Serious gash in thermal shield overshadows teacher’s space mission

In this photo made from the NASA-TV, Canadian Space Agency astronaut Dave Williams works outside of the Space Shuttle Endeavour during a space walk while orbiting Earth, Saturday, Aug. 11, 2007. This is the first space walk of the STS-118 mission, which i NASA-TV from The Associated Press


In this photo made from the NASA-TV, Canadian Space Agency astronaut Dave Williams works outside of the Space Shuttle Endeavour during a space walk while orbiting Earth, Saturday, Aug. 11, 2007. This is the first space walk of the STS-118 mission, which i NASA-TV from The Associated Press

By Marcia Dunn

CAPE CANAVERAL, Fla. – A routine shuttle mission, highlighted by a teacher’s first spaceflight and space station construction, is now overshadowed by a troubling gash in Endeavour’s thermal shield.

A detailed laser inspection on Sunday of the difficult-to-reach area on Endeavour’s belly could send astronauts out to repair the 3-inch wound later in the week, although NASA said that prospect appeared less likely than it did a day earlier. A penetration, if severe enough, could let in searing gases when the shuttle returns to Earth in a possible replay of the Columbia accident.

As a pair of spacewalking astronauts installed a new beam to the international space station on Saturday, engineers back on Earth scrutinized images of the gouge, the result of a strike by fuel-tank foam insulation at launch.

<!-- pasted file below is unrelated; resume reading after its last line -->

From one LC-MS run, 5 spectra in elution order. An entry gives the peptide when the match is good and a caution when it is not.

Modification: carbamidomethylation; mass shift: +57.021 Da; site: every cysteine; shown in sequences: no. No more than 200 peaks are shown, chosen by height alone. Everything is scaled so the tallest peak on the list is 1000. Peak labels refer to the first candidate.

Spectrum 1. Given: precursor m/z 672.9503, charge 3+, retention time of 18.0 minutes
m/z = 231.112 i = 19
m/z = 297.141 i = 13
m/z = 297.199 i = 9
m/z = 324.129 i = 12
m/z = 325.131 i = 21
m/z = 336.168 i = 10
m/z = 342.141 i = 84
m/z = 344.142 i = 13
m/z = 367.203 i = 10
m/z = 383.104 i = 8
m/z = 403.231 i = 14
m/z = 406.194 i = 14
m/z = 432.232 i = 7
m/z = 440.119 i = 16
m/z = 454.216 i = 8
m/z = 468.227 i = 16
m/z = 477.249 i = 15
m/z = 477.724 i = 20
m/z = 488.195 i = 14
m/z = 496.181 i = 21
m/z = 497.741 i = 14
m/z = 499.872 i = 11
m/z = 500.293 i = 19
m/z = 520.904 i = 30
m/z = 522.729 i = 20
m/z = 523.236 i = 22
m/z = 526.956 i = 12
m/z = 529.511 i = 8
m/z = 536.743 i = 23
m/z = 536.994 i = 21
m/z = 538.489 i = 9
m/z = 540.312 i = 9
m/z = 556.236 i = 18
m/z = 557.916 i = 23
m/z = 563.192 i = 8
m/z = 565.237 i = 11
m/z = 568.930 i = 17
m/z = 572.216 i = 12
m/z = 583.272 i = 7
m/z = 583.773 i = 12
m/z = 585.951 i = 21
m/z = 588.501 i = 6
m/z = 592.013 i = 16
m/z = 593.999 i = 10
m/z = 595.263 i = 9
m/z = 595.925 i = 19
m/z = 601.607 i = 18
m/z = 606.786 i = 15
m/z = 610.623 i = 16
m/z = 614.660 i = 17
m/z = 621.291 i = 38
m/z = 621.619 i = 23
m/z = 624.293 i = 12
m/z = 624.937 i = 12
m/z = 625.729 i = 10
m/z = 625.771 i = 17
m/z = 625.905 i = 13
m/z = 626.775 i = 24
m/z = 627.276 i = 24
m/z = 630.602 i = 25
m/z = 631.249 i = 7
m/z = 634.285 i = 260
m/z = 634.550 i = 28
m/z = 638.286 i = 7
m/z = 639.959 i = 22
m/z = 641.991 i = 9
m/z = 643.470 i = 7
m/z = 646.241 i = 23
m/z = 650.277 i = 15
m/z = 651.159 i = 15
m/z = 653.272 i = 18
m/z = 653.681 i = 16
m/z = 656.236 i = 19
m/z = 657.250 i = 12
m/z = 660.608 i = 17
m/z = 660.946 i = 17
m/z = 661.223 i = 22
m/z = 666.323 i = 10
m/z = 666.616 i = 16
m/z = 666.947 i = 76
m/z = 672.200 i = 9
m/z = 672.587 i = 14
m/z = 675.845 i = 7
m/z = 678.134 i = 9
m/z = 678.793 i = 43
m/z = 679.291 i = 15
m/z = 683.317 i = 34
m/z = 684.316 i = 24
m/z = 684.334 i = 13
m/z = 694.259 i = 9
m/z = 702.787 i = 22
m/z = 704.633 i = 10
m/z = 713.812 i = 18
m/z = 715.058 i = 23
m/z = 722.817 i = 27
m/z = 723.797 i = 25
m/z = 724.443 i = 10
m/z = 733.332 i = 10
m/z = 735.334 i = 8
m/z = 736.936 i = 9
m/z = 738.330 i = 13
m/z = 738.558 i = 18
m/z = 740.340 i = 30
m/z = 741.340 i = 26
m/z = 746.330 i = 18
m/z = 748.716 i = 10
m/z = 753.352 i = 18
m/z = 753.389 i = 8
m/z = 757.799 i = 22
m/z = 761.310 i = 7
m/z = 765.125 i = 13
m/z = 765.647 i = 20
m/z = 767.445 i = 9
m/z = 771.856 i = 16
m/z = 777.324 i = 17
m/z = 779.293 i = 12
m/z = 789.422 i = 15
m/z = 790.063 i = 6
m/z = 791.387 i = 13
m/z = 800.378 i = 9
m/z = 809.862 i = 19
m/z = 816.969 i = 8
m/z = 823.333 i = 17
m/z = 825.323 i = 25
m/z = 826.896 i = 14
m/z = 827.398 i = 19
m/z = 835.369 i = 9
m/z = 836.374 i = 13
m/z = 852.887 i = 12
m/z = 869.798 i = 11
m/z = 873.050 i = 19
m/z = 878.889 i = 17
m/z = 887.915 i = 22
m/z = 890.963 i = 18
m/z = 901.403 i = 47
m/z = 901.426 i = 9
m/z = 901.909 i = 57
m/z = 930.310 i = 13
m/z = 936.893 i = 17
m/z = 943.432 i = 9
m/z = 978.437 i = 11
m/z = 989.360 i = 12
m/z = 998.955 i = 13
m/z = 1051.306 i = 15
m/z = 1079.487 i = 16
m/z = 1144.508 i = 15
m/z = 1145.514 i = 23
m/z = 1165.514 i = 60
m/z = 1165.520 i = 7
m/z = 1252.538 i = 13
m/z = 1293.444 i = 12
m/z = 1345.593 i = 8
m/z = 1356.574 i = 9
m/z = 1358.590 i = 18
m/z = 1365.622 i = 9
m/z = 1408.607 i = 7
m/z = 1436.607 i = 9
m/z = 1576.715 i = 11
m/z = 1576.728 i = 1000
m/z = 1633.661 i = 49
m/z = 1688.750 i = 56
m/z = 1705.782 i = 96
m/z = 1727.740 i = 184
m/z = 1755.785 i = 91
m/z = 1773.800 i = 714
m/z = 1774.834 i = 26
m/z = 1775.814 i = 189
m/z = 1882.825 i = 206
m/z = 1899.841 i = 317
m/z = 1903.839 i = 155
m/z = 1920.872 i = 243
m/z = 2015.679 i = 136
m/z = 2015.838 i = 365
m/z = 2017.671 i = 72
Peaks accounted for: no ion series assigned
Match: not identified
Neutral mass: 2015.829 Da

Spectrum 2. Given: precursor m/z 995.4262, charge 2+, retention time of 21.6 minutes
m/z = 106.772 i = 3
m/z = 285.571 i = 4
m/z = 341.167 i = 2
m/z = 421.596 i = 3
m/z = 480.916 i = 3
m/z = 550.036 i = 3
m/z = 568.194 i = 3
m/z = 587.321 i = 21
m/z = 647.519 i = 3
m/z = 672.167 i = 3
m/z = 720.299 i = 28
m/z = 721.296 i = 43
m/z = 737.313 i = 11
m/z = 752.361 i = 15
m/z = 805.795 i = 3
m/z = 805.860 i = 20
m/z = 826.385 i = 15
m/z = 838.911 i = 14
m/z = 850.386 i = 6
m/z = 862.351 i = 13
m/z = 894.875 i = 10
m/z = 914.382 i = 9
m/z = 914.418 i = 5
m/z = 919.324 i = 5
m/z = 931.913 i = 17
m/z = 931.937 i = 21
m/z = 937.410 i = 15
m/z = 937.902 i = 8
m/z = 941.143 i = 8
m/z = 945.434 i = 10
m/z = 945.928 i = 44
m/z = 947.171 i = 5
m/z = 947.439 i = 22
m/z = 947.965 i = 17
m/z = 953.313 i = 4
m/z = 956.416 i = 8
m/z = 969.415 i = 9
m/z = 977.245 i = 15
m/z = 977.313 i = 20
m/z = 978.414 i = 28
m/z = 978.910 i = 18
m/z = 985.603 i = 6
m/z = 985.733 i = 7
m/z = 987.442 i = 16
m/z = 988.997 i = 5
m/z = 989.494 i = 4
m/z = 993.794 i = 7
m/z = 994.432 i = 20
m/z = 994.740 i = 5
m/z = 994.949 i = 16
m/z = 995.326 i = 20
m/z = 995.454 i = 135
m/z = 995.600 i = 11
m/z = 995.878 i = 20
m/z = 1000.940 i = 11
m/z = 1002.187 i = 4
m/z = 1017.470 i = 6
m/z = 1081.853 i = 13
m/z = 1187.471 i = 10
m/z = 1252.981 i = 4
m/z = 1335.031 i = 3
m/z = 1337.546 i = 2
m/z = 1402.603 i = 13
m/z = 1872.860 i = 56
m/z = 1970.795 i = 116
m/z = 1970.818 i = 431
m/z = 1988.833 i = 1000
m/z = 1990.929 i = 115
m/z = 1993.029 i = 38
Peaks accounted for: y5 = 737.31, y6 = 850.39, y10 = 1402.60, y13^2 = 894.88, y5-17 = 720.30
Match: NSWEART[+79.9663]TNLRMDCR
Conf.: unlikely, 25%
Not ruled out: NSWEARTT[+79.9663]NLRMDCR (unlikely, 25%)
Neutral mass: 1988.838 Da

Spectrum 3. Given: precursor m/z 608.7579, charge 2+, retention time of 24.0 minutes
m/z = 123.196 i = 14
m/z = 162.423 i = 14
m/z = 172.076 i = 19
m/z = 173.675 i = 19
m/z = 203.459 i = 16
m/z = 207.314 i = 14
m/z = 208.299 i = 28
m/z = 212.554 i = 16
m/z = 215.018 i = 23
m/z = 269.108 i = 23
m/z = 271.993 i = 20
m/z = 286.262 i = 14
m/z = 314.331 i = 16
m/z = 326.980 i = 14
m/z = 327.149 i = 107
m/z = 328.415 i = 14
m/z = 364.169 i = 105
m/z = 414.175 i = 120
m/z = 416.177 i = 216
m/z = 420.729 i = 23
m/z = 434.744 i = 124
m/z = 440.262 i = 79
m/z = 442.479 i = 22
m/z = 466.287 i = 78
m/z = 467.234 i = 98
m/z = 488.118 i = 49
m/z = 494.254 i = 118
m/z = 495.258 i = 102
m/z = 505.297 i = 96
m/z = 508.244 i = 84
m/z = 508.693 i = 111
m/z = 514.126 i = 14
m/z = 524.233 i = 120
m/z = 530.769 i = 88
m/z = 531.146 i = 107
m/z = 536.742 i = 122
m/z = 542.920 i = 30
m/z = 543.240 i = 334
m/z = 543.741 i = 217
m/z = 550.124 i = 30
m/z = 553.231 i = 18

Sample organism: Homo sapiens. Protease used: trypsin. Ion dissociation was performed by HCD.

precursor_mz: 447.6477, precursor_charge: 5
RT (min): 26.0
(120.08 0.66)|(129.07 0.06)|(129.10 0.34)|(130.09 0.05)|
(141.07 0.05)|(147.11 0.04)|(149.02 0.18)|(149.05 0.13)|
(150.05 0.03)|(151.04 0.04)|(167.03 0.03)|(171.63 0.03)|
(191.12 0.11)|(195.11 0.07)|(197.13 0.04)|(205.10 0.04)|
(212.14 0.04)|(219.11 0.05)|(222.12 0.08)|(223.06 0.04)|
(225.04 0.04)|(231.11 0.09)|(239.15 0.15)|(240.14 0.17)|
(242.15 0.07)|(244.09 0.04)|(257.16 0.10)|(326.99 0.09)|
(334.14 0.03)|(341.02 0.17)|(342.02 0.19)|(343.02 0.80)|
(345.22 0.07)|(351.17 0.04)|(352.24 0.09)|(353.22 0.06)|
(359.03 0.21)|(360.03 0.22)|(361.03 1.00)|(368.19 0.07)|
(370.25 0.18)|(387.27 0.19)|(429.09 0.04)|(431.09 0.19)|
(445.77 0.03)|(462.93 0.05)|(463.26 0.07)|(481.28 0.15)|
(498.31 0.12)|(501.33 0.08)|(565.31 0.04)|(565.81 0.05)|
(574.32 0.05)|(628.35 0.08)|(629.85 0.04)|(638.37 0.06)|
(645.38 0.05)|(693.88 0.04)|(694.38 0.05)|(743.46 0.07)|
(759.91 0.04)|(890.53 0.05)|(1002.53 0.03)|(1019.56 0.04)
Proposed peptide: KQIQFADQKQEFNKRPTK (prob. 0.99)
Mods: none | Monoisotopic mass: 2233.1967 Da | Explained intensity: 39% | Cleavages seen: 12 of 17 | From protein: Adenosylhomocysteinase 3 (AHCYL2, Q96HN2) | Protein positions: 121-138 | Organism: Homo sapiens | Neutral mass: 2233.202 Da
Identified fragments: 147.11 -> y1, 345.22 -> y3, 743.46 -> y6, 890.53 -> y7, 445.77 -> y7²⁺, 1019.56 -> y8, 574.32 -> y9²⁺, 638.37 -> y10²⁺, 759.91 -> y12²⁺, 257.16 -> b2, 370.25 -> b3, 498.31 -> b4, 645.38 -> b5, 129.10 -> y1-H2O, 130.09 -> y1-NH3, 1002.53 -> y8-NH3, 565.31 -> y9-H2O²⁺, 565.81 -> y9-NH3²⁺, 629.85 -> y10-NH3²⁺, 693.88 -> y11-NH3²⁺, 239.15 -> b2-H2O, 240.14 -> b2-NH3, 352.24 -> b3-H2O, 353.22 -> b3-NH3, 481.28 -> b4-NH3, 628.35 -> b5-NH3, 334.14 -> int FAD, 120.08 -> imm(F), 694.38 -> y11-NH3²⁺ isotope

NASA said late Saturday that the piece of foam came off a bracket on the tank, then bounced off a strut farther down on the tank and shot into Endeavour.

“It was a bad bounce off that external tank strut,” said John Shannon, chairman of the mission management team. “We had that piece of foam come off and it shot straight up.”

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The encouraging news was that the debris was not ice, which would have been denser and potentially more dangerous. It’s possible, however, that some ice was attached to the piece of foam, Shannon said. There was no information on the size of the debris, although Shannon said what came off the tank may have been about the size of a grapefruit.

Foam has come loose from these brackets on previous flights, Shannon said. The brackets hold the long fuel feed line to the tank, and the struts connect the tank to the shuttle for launch. Ice tends to form near these brackets and cause the foam to pop off at liftoff.